Winter Carnival Activities for Schools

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Winter carnivals are fun for students, teachers and parents, and they can be profitable PTA fund-raisers. Learn which activities have been successful in many schools, according to, an interactive site where teachers and parents can discuss educational and extracurricular activities.



Add a seasonal twist to the old-fashioned games often played at school carnivals. Gluing white and silver glitter to softballs turns an ordinary ball toss game into a Snowball Throw, where participants throw balls through holes cut into wood or foam supported by an easel. The same materials can be used for a bean bag toss, but replace traditional bean bags with mittens stuffed with beans and stitched shut.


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Ring Frosty is a wintry version of ring toss played by tossing plastic rings over bowling pins painted to resemble snowmen. Ice Fishing is played by dangling string (tied to a stick) through holes in a shower curtain suspended from a clothing rack. Someone on the other side of the curtain attaches a "catch" to the string. If a gymnasium is available, hockey matches using plastic hockey sticks and pucks make for action-packed fun. To keep costs reasonable, prizes are usually candy, stickers or toy trinkets.


Arts and Crafts

Snow globes are simple, theme-related and made with baby food jars. Students glue moss, trinkets and small plastic animals to the inside of the lid, and then fill the jar with two-thirds water. Glitter and a pinch of glycerin, available at pharmacies, are added before the lid is screwed back on.


Snow sculptures are another easy craft, inviting students to mold white clay into Arctic animals or snow angels. Other colors of clay are needed to accent the sculptures. Face painting is usually popular with kids and will go over at a winter carnival, especially if the artist can paint polar bear noses, penguin markings and snowflakes.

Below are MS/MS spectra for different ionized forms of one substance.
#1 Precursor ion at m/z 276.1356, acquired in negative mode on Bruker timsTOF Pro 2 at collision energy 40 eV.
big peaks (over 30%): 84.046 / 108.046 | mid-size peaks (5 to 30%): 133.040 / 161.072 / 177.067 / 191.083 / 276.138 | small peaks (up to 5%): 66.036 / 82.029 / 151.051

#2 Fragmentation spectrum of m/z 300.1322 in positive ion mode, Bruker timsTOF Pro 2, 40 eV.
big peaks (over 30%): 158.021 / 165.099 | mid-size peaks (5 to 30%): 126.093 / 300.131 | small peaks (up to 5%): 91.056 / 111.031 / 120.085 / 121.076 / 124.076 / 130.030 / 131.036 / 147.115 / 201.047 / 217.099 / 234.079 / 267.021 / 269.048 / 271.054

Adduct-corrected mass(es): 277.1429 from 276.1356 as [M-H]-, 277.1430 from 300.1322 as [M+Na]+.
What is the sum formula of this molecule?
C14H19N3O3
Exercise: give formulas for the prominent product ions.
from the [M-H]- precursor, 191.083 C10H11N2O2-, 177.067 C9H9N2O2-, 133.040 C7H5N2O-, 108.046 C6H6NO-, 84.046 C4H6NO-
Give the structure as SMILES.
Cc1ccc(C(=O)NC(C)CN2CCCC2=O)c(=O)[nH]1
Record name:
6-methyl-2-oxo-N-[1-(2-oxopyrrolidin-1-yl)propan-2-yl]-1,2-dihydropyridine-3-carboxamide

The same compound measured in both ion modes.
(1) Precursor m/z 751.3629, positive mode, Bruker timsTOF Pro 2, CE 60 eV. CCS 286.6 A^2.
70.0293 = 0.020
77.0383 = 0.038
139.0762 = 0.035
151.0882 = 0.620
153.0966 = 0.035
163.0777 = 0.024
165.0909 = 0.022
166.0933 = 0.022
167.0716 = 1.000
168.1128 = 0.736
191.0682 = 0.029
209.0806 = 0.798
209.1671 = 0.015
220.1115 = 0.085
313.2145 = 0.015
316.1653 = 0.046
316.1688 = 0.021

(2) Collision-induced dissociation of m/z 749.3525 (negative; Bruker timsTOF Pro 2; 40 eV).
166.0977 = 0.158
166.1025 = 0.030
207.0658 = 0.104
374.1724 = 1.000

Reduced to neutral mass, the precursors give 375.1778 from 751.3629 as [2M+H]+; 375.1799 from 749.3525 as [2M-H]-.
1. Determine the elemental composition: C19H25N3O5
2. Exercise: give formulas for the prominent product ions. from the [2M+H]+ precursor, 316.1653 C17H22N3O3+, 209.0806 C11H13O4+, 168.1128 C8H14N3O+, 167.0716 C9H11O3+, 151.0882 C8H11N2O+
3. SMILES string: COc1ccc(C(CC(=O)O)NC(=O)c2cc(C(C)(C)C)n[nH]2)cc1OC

Winter Wonderland Tour

Educational and enjoyable, each grade chooses a country and researches its winter customs, including foods, clothing, holidays, music and festivals. They set up a designated area to represent their country, offering taste-tests, dance demonstrations and other samplings of their chosen country's winter traditions as parents and other students tour each country.


Book Beat

An alternative to the cake walk, participants walk around numbered chairs while music plays, then grab a chair when the music stops. The person whose number matches the one drawn by the game's instructor gets to choose a book. Books are about or set in winter and can be donated by parents.




Snow cones keep a winter theme and require crushed ice scooped into cone shaped cups followed by a few squirts of fruit-flavored syrup, all available in grocery stores. Cider and cocoa topped with marshmallows are warm wintry treats. Pizza, popcorn and baked goods are popular foods served at school events. The carnival atmosphere is enhanced when a popcorn machine resembling an old-time push cart is featured, and the winter theme is played up when cupcakes and sugar cookies are decorated with white icing and small candies to make a snowman's face.



If a winter carnival is intended to be a major fund-raiser, an auction can boost profits. People bid on items donated by businesses and might include computer equipment, sporting goods or meals, depending on the type of establishment the contributor is. Teachers and administrators can also offer items for auction, like homework passes or the opportunity to spend a day working as a library or office assistant.


An inflatable moonwalk or bouncy house will be a star attraction at any winter carnival depending on the budget and space available. A themed entrance can be created with sparkling cotton batting for a snow-like appearance, while artificial trees, plastic snowmen and sleds will add to the wintry scene.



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